Let me share this most timely advise to netizens as we launch this online Corps Magazine. While we encourage you to like our pages and visit us more often, we admonish you to be more discerning and smart as you surf the rest of the web.
I frequently see friends share posts that are obviously not true. I warn them in the nicest way I can but they probably wonder how the hell did I know. I wished people to be more discerning and to think critically. These are necessary skills in this age of fake news, trolls and spins. We need these skills in the light of information reaching us through the Internet, newspapers and magazines. We have to determine facts from fiction and gain more control over the reality we’re forming for ourselves. We have to break free from the so-called “filter bubble” – the phenomenon whereby social media and search engines show us similar contents to what we regularly engage in. This results to us seeing only information that fits our preexisting perspective. We easily unfriend or un-follow friends who do not share our own biases. The result is that we’re not exposed to ideas that challenge our worldview. We end up with friends that share and like things we like and share. Fortunately, there is no dislike button for we would probably dislike the same things they would. Most people will believe a lot of things that are thrown at them without questioning especially if they are somehow aligned to their own biases and preferences.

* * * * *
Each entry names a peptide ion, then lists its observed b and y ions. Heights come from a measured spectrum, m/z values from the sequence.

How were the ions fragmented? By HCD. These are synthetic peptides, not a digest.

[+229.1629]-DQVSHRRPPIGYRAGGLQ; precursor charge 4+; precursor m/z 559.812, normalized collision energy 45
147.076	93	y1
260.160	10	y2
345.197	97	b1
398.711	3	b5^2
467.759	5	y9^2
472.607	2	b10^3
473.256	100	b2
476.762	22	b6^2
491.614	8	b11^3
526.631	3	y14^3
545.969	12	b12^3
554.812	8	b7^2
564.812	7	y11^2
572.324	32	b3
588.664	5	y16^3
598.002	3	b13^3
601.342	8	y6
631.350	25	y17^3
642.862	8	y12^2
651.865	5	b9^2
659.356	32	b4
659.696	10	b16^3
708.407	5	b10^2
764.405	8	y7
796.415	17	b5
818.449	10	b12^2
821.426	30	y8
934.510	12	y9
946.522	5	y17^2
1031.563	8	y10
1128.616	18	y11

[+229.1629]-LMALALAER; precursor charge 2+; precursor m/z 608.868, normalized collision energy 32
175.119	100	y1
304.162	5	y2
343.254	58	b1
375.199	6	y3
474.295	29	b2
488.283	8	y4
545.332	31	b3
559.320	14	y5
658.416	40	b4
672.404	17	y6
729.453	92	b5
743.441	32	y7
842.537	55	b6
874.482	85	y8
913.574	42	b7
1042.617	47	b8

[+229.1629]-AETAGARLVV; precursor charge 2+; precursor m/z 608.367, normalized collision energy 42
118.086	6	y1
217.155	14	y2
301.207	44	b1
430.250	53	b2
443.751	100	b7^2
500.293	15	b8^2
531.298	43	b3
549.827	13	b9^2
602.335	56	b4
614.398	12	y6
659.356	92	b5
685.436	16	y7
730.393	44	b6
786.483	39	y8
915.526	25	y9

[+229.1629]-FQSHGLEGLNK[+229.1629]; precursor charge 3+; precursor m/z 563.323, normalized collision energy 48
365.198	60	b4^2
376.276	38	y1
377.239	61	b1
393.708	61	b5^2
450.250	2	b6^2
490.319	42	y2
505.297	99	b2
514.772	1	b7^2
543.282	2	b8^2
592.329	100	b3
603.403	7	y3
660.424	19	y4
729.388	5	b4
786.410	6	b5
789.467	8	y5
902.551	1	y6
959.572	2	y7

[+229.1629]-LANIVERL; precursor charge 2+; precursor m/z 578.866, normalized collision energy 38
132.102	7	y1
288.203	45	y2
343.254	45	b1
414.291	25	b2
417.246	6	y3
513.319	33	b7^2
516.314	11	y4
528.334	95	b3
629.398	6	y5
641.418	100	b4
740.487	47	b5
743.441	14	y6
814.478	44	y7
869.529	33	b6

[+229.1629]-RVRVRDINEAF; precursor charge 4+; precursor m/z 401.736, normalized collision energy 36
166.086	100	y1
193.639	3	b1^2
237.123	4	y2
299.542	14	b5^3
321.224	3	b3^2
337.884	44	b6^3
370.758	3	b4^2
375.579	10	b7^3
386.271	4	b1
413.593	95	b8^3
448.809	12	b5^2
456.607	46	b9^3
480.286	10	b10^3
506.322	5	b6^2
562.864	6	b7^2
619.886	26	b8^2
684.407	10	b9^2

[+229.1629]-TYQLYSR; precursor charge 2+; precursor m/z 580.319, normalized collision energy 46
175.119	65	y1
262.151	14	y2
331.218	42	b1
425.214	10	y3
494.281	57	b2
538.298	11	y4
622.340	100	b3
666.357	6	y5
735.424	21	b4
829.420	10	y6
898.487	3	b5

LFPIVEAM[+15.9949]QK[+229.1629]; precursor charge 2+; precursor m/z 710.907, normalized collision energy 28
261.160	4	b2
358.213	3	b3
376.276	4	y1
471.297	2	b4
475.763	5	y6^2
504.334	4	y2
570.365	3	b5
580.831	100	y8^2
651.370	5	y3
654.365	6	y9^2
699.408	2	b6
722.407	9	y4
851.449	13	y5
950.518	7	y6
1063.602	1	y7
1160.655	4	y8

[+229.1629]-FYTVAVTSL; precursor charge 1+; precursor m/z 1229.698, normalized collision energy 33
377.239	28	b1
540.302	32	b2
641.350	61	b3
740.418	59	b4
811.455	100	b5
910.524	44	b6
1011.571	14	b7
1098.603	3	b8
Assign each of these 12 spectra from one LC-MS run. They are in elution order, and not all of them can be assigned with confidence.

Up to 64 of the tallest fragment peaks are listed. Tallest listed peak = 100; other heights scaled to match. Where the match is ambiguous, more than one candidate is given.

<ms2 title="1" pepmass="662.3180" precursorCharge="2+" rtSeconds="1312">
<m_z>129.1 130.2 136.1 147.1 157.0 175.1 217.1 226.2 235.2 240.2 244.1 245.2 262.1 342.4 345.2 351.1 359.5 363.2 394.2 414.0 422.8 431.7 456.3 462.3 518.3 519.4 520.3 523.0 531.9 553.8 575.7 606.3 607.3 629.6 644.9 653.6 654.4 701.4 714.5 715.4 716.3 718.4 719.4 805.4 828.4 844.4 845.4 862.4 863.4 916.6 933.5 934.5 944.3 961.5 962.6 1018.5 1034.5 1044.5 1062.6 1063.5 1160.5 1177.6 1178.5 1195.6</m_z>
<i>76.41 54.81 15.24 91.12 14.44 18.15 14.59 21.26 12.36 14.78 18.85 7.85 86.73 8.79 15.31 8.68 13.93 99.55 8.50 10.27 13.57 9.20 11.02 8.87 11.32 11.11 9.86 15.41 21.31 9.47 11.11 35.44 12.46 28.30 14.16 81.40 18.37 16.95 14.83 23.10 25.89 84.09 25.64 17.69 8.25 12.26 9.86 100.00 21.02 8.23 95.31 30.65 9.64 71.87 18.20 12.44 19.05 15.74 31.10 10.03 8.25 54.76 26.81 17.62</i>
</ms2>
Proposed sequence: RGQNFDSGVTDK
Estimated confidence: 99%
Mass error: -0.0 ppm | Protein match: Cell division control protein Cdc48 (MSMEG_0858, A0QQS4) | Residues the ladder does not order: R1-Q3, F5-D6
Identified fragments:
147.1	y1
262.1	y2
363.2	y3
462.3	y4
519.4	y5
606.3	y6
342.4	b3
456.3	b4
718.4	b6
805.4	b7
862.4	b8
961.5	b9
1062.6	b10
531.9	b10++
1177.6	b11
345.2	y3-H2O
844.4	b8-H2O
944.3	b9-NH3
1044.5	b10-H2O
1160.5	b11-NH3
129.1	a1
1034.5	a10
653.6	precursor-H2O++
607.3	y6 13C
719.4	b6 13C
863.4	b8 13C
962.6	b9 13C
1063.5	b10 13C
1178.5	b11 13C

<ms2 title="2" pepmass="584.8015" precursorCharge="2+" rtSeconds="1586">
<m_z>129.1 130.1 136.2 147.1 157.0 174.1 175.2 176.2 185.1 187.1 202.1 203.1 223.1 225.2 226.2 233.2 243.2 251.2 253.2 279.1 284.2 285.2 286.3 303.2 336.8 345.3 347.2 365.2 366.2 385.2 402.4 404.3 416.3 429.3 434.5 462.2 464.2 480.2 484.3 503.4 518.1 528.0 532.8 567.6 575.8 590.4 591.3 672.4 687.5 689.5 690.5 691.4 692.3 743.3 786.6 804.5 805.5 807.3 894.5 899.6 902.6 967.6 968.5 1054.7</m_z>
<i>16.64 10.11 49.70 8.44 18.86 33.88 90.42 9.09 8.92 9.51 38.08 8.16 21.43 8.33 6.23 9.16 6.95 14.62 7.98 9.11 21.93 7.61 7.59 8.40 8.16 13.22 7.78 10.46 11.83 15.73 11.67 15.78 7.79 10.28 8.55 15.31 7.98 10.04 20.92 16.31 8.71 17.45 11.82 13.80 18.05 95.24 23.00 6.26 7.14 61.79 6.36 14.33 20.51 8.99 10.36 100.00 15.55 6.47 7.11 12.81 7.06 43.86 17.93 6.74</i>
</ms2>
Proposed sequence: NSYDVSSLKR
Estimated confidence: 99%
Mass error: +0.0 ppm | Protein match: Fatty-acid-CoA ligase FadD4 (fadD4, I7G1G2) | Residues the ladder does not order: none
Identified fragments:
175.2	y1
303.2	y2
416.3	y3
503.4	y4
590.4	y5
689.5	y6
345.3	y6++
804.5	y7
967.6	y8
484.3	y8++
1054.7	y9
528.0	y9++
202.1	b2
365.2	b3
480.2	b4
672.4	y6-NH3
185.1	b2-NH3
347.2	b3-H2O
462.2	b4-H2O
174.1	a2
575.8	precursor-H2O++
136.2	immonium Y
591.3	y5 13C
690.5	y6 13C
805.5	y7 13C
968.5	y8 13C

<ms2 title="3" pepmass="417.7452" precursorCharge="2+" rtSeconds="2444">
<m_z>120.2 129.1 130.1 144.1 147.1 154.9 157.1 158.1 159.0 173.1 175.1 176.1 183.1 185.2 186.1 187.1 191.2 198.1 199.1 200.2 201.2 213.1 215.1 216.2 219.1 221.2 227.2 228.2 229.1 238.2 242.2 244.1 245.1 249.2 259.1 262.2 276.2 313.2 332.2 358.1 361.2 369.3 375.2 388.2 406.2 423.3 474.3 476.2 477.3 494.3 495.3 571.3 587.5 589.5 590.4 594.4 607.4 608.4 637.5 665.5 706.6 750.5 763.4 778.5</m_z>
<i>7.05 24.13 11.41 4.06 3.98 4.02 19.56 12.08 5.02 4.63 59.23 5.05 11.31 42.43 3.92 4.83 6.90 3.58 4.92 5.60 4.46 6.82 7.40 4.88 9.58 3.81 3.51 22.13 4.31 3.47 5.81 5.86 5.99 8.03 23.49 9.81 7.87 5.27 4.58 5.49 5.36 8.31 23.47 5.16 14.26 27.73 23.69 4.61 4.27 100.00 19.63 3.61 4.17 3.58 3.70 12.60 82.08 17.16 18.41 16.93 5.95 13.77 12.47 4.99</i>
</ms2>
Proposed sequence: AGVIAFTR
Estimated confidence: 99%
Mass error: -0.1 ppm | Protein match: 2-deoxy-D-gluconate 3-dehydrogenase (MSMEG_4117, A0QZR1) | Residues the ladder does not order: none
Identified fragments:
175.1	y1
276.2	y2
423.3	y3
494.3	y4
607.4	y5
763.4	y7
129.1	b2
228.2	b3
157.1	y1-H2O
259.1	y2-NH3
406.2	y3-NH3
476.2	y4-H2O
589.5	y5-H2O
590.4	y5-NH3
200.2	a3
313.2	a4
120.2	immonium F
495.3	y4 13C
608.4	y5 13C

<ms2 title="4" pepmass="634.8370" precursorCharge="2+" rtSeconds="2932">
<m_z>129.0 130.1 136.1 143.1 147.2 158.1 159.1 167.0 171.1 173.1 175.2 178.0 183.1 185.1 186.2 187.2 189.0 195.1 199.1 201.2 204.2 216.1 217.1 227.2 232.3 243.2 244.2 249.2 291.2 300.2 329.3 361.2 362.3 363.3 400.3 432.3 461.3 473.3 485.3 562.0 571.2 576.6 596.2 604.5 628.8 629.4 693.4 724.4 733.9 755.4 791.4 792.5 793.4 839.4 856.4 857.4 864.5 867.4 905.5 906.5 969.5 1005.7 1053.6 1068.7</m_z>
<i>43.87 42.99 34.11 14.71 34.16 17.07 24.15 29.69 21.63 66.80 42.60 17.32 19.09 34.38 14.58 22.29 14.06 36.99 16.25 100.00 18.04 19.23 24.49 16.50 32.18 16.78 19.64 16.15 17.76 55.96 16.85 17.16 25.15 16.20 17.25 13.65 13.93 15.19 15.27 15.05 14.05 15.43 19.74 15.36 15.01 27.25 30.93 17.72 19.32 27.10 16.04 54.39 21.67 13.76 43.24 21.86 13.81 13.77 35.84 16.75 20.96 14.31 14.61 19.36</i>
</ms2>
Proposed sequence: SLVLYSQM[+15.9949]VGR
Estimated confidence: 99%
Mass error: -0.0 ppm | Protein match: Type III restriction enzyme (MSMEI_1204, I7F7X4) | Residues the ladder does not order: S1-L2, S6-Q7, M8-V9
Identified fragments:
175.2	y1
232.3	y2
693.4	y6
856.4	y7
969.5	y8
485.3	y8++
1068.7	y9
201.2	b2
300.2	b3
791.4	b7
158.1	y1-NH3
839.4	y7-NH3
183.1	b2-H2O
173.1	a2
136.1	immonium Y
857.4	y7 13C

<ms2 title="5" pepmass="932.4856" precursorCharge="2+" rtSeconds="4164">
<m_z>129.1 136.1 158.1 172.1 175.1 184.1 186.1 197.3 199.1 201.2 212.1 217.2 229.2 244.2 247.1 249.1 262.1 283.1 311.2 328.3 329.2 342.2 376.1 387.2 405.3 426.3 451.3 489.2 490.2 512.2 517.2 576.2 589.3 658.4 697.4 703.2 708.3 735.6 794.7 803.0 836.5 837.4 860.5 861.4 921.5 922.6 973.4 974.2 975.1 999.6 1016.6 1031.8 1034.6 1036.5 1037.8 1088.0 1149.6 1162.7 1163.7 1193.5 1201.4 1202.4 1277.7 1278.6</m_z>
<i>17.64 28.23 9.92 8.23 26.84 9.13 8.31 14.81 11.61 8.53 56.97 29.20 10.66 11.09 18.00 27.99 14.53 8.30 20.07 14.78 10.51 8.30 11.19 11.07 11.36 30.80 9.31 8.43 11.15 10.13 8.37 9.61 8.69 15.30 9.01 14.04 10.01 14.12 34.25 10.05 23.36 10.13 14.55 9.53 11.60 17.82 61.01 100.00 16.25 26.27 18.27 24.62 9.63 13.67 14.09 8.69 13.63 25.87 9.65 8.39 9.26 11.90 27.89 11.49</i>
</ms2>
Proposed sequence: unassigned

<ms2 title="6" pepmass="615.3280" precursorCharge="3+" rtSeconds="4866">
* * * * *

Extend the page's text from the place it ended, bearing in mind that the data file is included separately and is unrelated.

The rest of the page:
Why are we like that? Millenials who grew up in the Internet age tend to be like this but chances are, if you are our Corps Mag market, you are more of a Gen-X – but feeling millennial only. Millenials find it easy to know things via search engines. They ask almost any question to Mr Google and he dutifully replies with all available answers there are on the Internet regardless whether true or not. They passed research works sourced from Wikipedia. But don’t you know that anyone with Internet access can write and make changes to Wikipedia articles? Users contribute anonymously, under a pseudonym, or, if they choose to, with their real identity. If you happen to read these articles before they are even vetted by others who are more knowledgeable, then you are in for a ride.
Take FaceBook. It has been six months already since the election but we are still deeply engrossed in political discussions. Everything that happens in our country is discussed with passion. Diehard Duterte Supporters (DDS) almost always find all dissents and complaints as coming from the Yellowtards – even if it does not make sense to connect everything to that jaundiced army. Both sides believe both employ trolls. It is usually likely that if you say something against the LP or DU30, chances are you will receive tons and tons of comments railing against you.
A troll is a person who sows discord on the Internet by starting arguments or upsetting people, by posting inflammatory or off-topic messages in an online community with the intent of provoking readers into an emotional joust. Engaging a troll is a useless exercise. They are faceless and nameless that it is not worth discussing with anyone who hide their real identity. And if you find a troll, the best you can do is to ignore him. Just like a terrorist, do not give them the emotional high of having affected you. Carry on with your life or in the case of the social media, your train of thought without even mentioning his comment. Answer the other comments while totally ignoring him. After a while, delete his. Let him stay just long enough for him to see how he was ignored.